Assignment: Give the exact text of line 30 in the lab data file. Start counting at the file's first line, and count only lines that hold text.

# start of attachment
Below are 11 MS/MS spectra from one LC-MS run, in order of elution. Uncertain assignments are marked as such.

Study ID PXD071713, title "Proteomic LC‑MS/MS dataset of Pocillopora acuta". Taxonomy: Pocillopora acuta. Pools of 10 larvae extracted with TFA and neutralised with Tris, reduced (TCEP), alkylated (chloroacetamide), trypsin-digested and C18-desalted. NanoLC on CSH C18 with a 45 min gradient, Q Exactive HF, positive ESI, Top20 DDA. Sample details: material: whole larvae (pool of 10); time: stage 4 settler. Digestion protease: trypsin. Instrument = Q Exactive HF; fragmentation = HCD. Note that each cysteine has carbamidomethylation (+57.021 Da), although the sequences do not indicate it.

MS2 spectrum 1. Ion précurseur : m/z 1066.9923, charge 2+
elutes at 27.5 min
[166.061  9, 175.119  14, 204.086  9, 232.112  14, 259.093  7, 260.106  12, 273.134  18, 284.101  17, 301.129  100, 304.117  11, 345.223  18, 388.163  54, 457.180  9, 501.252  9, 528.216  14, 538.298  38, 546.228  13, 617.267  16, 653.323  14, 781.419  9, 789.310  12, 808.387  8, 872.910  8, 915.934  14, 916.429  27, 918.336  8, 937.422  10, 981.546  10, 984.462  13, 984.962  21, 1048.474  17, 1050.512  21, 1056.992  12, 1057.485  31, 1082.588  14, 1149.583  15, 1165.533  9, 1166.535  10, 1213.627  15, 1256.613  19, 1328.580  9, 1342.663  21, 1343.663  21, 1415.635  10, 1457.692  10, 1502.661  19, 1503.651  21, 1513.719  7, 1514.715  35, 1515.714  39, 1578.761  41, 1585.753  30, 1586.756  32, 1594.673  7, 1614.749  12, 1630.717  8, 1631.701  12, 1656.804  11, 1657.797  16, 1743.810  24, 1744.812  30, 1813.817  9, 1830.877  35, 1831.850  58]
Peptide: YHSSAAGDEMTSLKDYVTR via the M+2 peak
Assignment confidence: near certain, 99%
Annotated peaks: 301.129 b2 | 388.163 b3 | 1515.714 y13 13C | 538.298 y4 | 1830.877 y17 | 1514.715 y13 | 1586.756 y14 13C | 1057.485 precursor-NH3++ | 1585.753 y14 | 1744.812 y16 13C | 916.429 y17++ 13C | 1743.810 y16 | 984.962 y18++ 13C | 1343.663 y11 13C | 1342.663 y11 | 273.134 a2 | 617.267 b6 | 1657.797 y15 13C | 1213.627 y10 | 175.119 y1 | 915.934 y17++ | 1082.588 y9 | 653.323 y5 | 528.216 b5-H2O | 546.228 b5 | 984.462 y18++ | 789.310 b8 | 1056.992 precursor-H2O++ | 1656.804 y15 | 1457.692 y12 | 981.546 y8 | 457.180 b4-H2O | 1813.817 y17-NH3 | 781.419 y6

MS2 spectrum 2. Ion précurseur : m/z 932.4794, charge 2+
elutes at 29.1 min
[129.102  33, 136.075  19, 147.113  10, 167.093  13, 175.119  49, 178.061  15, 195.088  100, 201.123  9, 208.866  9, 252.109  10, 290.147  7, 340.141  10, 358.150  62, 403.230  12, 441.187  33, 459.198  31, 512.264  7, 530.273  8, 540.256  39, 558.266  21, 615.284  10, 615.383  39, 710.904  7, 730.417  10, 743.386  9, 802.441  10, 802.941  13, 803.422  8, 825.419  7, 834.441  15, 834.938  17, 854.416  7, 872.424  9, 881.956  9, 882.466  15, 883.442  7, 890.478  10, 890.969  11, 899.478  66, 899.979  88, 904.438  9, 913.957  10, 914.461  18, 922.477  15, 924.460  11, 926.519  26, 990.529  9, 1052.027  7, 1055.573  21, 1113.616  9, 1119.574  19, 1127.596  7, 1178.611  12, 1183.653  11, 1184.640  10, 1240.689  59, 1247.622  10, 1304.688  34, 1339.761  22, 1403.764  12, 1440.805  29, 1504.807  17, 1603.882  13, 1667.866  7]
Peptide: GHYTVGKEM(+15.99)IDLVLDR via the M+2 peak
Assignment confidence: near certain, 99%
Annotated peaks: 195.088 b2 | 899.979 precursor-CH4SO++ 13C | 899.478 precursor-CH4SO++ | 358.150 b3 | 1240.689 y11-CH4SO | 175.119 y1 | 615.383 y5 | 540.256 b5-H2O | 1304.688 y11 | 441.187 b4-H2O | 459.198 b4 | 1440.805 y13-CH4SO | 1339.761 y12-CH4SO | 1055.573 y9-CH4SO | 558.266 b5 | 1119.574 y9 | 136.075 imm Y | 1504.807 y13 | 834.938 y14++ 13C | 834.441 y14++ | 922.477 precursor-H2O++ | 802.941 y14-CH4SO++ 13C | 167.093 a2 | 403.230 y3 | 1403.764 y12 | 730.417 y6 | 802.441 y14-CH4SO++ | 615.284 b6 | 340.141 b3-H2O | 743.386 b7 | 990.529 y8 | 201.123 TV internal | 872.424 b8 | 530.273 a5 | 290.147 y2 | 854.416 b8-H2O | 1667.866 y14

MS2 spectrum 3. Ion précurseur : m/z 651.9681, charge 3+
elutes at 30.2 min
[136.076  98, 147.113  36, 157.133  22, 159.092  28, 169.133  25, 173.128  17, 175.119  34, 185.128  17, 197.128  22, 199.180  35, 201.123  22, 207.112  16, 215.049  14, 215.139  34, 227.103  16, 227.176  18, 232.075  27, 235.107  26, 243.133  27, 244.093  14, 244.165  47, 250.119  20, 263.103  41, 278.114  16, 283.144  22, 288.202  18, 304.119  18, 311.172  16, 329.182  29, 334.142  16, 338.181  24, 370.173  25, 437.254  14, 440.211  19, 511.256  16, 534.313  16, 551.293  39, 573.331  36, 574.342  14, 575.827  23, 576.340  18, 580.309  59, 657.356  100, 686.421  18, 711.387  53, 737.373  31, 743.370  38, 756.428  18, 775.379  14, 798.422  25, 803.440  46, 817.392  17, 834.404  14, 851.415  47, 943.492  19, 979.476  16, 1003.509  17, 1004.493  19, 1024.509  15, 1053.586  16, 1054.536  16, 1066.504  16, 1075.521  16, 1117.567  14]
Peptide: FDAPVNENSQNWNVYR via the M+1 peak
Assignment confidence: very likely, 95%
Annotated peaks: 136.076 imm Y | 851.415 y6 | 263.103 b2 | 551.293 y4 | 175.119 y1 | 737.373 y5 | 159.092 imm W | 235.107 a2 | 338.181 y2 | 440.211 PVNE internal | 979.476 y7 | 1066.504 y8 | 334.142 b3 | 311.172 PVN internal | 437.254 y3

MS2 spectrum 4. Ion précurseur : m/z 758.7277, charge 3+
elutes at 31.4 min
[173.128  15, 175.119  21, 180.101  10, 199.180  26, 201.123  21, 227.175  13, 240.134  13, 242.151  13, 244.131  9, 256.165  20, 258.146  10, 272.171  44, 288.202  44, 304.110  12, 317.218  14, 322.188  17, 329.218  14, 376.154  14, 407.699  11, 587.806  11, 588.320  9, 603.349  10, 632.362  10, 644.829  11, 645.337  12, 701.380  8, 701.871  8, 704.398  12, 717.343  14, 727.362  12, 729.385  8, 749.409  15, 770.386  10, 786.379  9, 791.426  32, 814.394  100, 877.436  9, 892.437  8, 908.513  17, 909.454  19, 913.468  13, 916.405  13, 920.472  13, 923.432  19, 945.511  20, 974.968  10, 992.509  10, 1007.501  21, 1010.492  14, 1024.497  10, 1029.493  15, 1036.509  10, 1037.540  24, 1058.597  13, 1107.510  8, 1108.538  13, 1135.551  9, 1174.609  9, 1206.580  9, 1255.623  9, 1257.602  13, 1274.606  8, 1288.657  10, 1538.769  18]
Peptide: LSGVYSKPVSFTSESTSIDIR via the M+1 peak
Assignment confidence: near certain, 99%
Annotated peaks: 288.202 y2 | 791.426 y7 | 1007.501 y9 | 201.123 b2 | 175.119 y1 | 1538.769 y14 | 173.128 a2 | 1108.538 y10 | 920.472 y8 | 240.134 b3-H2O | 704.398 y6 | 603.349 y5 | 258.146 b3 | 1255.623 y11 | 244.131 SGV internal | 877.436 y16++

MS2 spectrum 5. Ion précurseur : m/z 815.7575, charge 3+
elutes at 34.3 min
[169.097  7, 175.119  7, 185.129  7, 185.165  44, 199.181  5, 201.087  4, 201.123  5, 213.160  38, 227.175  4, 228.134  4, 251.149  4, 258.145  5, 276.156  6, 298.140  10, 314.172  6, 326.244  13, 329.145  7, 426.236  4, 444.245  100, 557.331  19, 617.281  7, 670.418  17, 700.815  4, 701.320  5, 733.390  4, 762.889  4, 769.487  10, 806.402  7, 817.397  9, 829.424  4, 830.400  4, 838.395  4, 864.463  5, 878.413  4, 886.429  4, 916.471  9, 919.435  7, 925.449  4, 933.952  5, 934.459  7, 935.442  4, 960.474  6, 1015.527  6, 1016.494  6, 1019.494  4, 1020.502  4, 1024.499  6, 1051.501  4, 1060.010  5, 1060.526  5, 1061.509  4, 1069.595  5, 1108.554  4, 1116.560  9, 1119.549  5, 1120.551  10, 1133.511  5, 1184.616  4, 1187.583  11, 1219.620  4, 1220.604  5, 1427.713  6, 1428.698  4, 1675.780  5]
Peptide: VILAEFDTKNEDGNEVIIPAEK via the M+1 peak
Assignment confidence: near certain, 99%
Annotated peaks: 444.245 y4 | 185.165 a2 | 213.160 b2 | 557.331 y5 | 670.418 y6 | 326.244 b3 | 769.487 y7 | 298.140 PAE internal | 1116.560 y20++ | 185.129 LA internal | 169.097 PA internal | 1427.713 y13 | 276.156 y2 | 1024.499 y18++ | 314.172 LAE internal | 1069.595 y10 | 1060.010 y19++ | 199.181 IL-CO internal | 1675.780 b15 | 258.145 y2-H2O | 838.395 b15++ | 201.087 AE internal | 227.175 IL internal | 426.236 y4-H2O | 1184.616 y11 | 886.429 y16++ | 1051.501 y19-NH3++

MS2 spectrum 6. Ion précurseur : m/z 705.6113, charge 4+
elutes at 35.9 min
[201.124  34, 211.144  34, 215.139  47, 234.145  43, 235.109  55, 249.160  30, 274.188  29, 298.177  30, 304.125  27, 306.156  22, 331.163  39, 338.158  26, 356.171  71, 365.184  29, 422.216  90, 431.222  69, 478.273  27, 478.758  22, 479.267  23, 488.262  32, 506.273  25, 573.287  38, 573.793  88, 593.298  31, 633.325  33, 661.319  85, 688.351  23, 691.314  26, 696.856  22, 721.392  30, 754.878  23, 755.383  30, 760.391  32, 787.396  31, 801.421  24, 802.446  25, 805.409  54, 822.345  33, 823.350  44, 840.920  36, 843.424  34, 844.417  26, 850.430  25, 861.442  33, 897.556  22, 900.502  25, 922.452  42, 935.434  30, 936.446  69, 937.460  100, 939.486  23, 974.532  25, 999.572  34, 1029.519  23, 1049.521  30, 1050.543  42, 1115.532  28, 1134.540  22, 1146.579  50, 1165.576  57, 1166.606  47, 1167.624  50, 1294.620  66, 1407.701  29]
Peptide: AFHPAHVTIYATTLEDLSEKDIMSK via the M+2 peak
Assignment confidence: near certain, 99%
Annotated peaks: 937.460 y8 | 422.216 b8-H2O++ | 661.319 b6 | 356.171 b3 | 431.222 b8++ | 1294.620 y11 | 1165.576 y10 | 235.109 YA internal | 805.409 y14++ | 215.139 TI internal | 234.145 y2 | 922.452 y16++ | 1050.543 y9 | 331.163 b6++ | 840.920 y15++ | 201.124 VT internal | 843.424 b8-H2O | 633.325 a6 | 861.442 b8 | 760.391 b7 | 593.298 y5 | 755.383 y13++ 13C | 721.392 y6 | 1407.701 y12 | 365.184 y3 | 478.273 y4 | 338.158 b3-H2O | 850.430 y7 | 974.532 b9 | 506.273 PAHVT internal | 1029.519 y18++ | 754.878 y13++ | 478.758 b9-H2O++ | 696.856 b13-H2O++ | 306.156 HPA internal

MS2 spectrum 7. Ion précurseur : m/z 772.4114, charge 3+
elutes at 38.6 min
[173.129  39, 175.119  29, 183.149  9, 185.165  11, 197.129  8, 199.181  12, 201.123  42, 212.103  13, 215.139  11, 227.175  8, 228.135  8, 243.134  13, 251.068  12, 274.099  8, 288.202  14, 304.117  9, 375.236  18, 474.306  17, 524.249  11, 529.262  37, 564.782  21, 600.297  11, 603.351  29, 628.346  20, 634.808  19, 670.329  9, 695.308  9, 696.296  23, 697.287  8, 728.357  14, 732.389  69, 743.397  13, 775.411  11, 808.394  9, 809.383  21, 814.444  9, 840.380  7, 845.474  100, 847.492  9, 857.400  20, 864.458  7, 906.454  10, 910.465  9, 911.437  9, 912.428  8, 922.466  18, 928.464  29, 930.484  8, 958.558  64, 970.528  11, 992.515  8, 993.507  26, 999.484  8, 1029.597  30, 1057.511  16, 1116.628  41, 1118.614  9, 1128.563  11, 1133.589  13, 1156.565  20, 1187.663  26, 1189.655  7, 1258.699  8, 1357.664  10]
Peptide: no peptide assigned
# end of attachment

Peptide: VILAEFDTKNEDGNEVIIPAEK via the M+1 peak